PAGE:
Publicising the Battle of Britain: Creative publishing in the Second World War

The Battle of Britain occupies a powerful place in the British cultural memory of the Second World War. Between July and October 1940, RAF pilots successfully defended the British Isles against Luftwaffe attacks. Even at the time, the battle was being memorialised and mythologised through the press, propaganda and speeches. Prime Minister Winston Churchill gave a speech to the House of Commons on 20 August 1940 which included the famous line: ‘Never in the field of human conflict was so much owed by so many to so few’. This speech immortalised ‘the few’, a phrase used to refer to the heroic pilots and aircrew of the battle, more than 500 of whom were killed.

Public interest in the Battle of Britain

Front over of the book ‘The Battle of Britain, August–October 1940', 1941.
‘The Battle of Britain, August–October 1940′, 1941, The National Archives Library, Call no. 940.54211

The Ministry of Information was responsible for producing publicity material to inform the British public about the war and to maintain morale. Through experimentation with publishing pamphlets, the Ministry had realised the importance of providing people with detailed information about the events of the war, in order to satisfy their interest and maintain a level of public trust in government.

The Battle of Britain provided the perfect opportunity to do this as curiosity about the battle was already high. The intense public interest was increased by newspaper reports and Churchill’s speech. The Air Ministry and the Ministry of Information recognised that, by actively publishing information about the Battle of Britain, they could not only inform the British people about the event, but at the same time boost feelings of patriotism, positivity about progress of the war and thus morale.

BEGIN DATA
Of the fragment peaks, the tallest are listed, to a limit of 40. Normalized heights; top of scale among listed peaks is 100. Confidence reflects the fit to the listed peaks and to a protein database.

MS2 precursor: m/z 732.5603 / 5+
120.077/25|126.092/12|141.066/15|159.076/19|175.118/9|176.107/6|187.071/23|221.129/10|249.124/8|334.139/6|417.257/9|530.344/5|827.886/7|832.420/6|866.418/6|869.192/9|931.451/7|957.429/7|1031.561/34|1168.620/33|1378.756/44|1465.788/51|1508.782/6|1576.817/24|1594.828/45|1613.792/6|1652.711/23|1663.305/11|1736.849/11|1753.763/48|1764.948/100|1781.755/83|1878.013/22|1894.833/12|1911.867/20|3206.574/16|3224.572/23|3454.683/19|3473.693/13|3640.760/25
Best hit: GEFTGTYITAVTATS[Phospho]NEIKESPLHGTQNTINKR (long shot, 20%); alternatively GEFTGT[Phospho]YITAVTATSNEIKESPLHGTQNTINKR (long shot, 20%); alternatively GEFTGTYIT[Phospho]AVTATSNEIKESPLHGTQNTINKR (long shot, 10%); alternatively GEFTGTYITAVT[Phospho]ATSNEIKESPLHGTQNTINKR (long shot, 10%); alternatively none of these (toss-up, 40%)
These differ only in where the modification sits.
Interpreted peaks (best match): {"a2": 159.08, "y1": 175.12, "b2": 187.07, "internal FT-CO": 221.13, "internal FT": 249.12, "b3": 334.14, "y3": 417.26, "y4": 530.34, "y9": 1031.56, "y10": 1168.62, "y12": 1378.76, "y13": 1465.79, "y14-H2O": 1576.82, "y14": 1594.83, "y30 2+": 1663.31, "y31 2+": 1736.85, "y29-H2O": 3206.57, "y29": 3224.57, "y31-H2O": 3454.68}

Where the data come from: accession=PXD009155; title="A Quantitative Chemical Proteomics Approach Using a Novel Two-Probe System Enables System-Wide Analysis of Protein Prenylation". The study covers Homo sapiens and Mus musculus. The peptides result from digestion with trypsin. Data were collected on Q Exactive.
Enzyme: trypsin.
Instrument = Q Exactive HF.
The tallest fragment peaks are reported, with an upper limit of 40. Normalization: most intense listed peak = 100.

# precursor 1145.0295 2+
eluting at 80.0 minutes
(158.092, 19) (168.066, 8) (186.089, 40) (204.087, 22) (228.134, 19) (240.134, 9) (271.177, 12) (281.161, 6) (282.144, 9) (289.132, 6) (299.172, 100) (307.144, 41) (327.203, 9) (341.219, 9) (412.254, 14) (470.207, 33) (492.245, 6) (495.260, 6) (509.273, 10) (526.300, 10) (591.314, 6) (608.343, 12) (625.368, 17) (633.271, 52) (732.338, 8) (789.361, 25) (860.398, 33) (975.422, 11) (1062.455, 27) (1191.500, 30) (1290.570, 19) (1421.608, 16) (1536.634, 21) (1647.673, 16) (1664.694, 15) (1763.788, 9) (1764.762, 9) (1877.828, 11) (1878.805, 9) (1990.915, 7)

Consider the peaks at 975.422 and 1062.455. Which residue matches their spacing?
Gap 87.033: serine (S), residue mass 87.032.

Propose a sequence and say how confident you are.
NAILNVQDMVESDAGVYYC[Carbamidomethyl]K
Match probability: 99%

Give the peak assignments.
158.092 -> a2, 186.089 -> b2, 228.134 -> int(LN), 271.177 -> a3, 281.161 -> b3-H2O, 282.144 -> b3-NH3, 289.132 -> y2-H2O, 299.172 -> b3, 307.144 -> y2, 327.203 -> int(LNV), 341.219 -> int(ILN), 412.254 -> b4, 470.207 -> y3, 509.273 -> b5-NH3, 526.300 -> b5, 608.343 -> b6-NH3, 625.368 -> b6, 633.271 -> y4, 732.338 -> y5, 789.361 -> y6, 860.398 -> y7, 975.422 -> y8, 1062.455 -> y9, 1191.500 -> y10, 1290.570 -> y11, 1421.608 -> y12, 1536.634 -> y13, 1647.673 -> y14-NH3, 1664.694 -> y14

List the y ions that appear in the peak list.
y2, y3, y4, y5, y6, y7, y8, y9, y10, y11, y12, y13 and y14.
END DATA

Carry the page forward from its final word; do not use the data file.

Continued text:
Creating the pamphlet

The Air Ministry developed a 32-page pamphlet called ‘The Battle of Britain: An Air Ministry Account of the Great Days from 8th August–31st October 1940’, which was published by the Ministry of Information. It was written anonymously (by popular author Hilary Aiden St George Saunders) and included a detailed account of the events of the battle. The account was based on official records and interviews with returning airmen 1.

Some of the most powerful mythologizing phrases of the Battle of Britain were promoted in this pamphlet. Its introductory paragraphs include a quotation from Churchill’s speech of 20 August 1940:

‘The gratitude of every home in our Island, in our Empire, and indeed throughout the world, except in the abodes of the guilty, goes out to the British airmen who, undaunted by odds, unwearied in their constant challenge and mortal danger, are turning the tide of the World War by their prowess and by their devotion. Never in the field of human conflict was so much owed by so many to so few.’

The pamphlet was sold for 3d and was a huge success. People queued outside the HMSO bookshop in London on the day of release in March 1941 and 300,000 copies were sold within a week 2.

Illustration and creative graphic design

Front cover of the book ‘The Battle of Britain, August–October 1940'.
Front cover, ‘The Battle of Britain, August–October 1940′, 1941, State Library Victoria

Realising the popularity of these kinds of pamphlets, the Ministry of Information saw an opportunity to expand its work. Its Publications Division had been staffed with professionals from commercial publishing, and they drew on their experience to produce a revised illustrated edition to maximise the commercial potential of the pamphlet. Deputy Director J M ‘Max’ Parrish led this initiative, having previously worked on textbooks and encyclopaedias for publishing firm Collins 3.

The new 36-page edition boasted an illustrated colour cover and eye-catching photographs, diagrams and maps. The design was innovative, and included single images printed over full two-page spreads without margins.